The Hip Abduction: Hip-Deep In The Ocean - 30A



The Hip Abduction: Hip-Deep In The Ocean

By Cory Davis

Do you remember that time you saw one of your soon-to-be favorite bands perform for the very first time? I do. Our family once traveled around the state of Florida to various paddleboard events so that I could serve as the official announcer for each race. Tough gig, right? My friends at YOLO Board had dialed me into the paddleboard world from this angle, and Jeff Archer, YOLO Board’s founder, challenged me to create a new online stand-up paddleboarding radio station. Having a broadcasting background, I said, “Yeah, let’s do it.” So for about three years, I ran an online radio station that supported the growing sport of stand-up paddleboarding — locally, and nationally — from the Battle of the Paddle to the Payette River Games to the Florida Cup in Treasure Island, Florida.

The post-race party at the Florida Cup was at a place called Gator’s, located on a channel that led to the Gulf of Mexico. The band at the event was called The Hip Abduction, and one of the band members is an avid paddler. Our kids danced on the stage with them that night, and a few more times over the years since then.

The Hip Abduction on Beach

When you think of iconic beach music, you certainly can’t go wrong with Jimmy, Bob, Kenny, and more Bob. Many minds instantly jump to reggae or island music. There’s also a TropRock genre that you might find playing on repeat in a tiny retro-cool tiki bar. But it’s very rare to find a band that doesn’t fit into any of those categories yet instantly transports you to the beach every time you hit the play button.

The Hip Abduction’s uniquely beachy sound makes them a perfect addition to our daily 30A Radio playlist. It’s not reggae. It’s not jam. IT’S NOT JACK JOHNSON. But one thing is certain: there would be a void on 30A Radio without their music and influence.

We recently caught up with lead singer David New after one of his surf sessions in St. Augustine, Florida.

30A Radio: You guys started out playing in Florida beach bars. How did that influence your unique style?

David: At the outset, we played other people’s music, while drawing from our influences, to see what we are good at. When you start off at these bars, no one cares what you play; they just want to hear Jimmy Buffett or Bob Marley. So if you’re going to play original music, you better play music that gets in their head.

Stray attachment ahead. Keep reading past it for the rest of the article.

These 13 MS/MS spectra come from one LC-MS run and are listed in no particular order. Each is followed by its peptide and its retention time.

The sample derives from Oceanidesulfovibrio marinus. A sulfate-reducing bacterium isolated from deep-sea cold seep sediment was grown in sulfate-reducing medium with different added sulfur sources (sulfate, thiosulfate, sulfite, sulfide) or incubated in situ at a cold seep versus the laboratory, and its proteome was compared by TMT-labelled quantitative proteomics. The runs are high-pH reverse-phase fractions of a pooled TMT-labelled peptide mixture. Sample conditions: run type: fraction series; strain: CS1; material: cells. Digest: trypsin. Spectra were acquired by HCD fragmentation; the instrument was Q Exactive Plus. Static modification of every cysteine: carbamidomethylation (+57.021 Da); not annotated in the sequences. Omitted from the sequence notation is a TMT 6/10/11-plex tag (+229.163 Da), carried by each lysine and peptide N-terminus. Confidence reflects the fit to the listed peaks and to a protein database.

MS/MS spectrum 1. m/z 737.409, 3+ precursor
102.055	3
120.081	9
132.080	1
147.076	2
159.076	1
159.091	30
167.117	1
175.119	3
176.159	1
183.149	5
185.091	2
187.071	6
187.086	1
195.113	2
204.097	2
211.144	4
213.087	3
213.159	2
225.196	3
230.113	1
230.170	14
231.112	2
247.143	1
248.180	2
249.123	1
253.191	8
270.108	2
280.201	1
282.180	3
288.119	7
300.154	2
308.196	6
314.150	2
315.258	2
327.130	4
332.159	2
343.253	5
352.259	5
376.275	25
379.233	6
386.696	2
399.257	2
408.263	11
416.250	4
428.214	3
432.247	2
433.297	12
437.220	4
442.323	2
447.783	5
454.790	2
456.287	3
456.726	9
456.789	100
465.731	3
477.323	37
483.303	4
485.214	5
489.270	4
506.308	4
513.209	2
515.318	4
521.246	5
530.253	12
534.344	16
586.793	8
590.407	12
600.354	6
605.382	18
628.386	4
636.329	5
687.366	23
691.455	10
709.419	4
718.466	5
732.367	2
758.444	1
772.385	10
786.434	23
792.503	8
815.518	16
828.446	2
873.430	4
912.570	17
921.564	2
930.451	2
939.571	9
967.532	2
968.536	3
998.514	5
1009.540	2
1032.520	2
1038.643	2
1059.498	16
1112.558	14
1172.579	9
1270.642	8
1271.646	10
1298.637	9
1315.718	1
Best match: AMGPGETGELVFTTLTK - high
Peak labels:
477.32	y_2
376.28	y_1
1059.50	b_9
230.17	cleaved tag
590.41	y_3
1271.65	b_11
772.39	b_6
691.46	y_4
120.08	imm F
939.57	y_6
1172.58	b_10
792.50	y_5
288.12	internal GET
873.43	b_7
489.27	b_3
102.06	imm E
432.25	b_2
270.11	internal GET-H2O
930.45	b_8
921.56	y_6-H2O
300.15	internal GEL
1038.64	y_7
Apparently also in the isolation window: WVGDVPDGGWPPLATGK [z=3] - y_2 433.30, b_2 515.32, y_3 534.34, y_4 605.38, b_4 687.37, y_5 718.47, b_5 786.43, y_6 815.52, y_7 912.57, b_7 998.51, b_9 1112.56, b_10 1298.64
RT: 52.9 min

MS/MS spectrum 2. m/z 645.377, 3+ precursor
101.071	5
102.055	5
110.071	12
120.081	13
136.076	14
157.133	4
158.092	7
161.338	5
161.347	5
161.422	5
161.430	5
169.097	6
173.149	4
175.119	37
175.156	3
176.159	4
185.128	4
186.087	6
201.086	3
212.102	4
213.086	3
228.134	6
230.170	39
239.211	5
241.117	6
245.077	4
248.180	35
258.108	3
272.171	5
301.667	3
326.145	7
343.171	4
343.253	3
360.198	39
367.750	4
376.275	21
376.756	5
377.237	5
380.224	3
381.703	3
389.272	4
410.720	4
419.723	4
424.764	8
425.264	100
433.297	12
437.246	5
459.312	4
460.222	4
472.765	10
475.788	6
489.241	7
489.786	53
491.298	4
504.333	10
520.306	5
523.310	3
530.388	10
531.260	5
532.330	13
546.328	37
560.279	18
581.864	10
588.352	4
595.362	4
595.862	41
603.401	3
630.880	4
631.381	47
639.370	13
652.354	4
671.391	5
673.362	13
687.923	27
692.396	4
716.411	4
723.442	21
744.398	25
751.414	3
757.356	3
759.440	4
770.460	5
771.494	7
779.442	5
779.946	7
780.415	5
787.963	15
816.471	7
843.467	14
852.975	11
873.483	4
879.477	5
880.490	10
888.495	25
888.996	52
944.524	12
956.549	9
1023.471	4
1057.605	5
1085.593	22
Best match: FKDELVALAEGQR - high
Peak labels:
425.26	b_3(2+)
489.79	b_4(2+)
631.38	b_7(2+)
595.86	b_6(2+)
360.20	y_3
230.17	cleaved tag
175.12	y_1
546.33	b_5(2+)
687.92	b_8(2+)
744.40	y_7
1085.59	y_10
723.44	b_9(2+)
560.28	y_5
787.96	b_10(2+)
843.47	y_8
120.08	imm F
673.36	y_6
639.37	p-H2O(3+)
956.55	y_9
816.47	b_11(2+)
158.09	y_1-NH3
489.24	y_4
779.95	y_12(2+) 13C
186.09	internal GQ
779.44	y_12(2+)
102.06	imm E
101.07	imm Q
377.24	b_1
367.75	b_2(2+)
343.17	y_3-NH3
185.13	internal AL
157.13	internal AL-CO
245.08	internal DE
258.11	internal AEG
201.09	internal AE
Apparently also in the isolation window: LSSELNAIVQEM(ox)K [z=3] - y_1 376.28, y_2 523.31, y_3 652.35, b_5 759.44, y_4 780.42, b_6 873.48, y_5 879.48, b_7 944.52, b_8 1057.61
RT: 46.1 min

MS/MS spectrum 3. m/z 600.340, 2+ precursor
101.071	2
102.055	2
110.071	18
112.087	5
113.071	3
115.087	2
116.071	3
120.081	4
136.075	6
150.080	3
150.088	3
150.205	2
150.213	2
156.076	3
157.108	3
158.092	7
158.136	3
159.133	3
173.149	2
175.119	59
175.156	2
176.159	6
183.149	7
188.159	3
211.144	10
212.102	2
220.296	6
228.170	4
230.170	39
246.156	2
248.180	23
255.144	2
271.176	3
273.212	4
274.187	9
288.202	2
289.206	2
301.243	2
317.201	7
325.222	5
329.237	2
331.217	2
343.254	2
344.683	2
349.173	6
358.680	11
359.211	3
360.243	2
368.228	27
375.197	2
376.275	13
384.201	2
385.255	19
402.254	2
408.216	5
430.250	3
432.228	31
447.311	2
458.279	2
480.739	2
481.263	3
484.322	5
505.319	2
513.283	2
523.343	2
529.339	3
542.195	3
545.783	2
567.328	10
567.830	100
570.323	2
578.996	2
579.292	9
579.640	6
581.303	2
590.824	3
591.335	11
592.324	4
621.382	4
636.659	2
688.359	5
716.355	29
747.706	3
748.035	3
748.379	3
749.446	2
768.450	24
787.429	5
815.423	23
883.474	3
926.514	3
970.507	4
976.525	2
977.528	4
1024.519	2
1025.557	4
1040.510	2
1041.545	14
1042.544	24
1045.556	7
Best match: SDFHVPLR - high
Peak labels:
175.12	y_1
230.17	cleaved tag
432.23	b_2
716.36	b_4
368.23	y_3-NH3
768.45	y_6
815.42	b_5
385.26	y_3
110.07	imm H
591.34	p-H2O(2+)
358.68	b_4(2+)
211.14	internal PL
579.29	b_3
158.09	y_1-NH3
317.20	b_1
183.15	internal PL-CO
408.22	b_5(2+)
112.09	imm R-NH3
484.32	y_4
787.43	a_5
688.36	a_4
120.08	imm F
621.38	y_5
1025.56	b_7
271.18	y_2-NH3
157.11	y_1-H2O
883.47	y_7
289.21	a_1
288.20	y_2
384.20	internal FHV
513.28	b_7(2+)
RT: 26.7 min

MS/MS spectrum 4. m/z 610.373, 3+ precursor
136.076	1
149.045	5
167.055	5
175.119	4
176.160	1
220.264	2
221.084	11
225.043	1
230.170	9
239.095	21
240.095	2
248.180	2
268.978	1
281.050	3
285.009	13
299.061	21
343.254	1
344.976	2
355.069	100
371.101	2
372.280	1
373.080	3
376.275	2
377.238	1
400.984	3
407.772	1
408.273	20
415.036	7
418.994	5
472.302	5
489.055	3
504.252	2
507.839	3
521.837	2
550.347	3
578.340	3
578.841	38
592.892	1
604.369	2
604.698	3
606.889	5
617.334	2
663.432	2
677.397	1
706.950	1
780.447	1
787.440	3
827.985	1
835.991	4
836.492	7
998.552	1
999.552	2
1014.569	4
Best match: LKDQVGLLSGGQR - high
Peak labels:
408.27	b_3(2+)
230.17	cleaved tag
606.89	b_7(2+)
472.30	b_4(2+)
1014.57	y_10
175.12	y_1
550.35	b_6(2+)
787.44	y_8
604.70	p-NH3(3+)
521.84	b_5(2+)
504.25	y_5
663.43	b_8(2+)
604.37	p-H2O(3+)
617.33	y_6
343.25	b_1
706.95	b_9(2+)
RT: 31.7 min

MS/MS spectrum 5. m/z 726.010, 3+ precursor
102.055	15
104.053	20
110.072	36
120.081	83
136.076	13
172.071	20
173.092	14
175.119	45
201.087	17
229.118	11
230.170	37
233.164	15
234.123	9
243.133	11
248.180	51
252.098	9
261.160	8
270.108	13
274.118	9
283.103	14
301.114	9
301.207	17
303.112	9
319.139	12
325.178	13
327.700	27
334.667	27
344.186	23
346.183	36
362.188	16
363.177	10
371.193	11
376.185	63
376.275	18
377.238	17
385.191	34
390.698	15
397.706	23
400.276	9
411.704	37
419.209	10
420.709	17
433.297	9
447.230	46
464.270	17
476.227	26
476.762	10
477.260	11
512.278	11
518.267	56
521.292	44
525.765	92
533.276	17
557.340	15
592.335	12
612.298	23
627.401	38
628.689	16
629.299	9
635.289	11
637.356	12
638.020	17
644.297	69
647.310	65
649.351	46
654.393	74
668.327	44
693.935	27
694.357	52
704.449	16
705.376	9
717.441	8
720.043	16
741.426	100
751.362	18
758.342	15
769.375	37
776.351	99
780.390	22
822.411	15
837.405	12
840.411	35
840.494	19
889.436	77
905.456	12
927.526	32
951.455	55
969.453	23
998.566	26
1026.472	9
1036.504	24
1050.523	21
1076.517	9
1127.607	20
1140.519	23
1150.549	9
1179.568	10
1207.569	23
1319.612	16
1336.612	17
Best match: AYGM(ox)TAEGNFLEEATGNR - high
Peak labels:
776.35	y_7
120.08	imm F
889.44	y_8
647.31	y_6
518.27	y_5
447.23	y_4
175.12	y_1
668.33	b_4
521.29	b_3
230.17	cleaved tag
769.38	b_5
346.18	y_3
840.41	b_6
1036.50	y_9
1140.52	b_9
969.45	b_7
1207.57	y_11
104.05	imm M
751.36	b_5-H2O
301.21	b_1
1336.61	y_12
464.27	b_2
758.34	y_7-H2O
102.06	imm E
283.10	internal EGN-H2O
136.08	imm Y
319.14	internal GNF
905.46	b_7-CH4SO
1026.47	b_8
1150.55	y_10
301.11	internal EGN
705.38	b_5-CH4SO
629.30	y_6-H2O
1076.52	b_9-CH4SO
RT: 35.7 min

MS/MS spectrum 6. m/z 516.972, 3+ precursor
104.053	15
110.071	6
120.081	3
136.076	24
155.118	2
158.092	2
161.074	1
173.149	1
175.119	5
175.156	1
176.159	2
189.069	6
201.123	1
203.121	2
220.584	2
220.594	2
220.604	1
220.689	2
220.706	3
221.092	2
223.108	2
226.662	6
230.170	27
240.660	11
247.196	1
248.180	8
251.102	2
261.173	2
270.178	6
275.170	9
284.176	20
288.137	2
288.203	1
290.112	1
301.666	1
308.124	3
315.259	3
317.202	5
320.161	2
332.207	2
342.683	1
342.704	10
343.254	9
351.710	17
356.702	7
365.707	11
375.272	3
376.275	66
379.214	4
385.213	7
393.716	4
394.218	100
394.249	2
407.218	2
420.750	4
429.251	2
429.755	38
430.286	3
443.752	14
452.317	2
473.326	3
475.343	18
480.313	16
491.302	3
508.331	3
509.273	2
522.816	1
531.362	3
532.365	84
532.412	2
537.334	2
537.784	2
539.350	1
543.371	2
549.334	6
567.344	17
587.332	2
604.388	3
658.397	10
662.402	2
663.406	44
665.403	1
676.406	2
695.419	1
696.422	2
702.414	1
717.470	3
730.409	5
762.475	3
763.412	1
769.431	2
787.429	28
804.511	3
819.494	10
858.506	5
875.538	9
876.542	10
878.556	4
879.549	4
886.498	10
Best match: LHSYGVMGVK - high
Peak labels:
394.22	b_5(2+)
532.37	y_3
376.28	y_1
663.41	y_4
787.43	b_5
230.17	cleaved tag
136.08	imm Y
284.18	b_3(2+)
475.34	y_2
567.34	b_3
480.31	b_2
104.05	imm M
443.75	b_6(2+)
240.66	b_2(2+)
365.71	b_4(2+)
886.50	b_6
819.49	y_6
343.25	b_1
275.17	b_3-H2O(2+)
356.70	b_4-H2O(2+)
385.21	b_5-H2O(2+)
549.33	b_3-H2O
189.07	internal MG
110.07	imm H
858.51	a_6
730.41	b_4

But The Hip Abduction isn’t your normal “beach” band, is it?

The Hip Abduction Band

We started off reggae, then sort of jam, then indie pop, but really I don’t feel like we fit in any genre of music. If you fit perfectly into a genre, it can be huge for you because you can open up for the biggest band in that genre and everyone will love you. We tend to feel more island indie. It’s kind of reggae, but not really. We are just inspired by that sound.

Could you write music without having the beach nearby?

I live 800 feet from high tide in St. Augustine, Florida, and I’ve never written this much music in my life. I’m definitely affected by it. It helps me clear everything and be empty and soak in my surroundings. But interacting with the places I go to can be more meaningful for songwriting. I can take inspiration from something I saw or someone I met. Even a single word I heard on a trip can spark a song.

How hard is it to be positive in your life and in your writing?

Writing positively helps me stay positive. But I don’t know if I can write that way without having been in a dark space. It’s hard to stay positive on social media all the time. But if you just hold your hands out as wide as you can and smile, it can change your mood just a little bit. The physical act of trying to stay positive day to day… we all need to do that.

How did music growing up influence your music with The Hip Abduction?

The Hip Abduction at Red Rocks Amphitheater

You are what you eat. I listened to Van Morrison, Dave Matthews – timeless music that doesn’t fit in one timeframe.

If you can write timeless music, it’s always there for you, and there is more soul.

I listened to reggae, country, Americana, Bluegrass, everything. But ultimately, I found that I was influenced by timeless music.

As a writer, was 2020 good or bad for you?

2020 taught me what’s important to me, and it’s not living in a van touring my ass off all the time. I’m a hermit, and in a weird way, I needed that reset time to surf, work out, and write music. It usually takes me three years to write one album. I wrote two albums in 2020, *Seafarer* and *Infinite Dream.* And it’s what I wanted to listen to. You always want to consider what’s popular at the moment, but I decided to write music that I wanted to hear. From start to finish, it’s the best album we’ve ever released. When we go on tour in 2022, we could play the album from start to finish. It’s that good.

Great lyrics can become words to live by. What was your intent with the line, “The second hand doesn’t wait for you,” from your song, “Daydreamer”?

Maybe it’s telling you to travel more. Or having conversations with people. A call to ease relationships from the past. You have to live a timeless lifestyle. Time doesn’t wait.

Do you have one song that takes you to the beach every single time you hear it?

“Reggaemylitis” by Peter Tosh. When I lived in the Bahamas, that was it.

To learn more, visit The Hip Abduction or follow them on Facebook.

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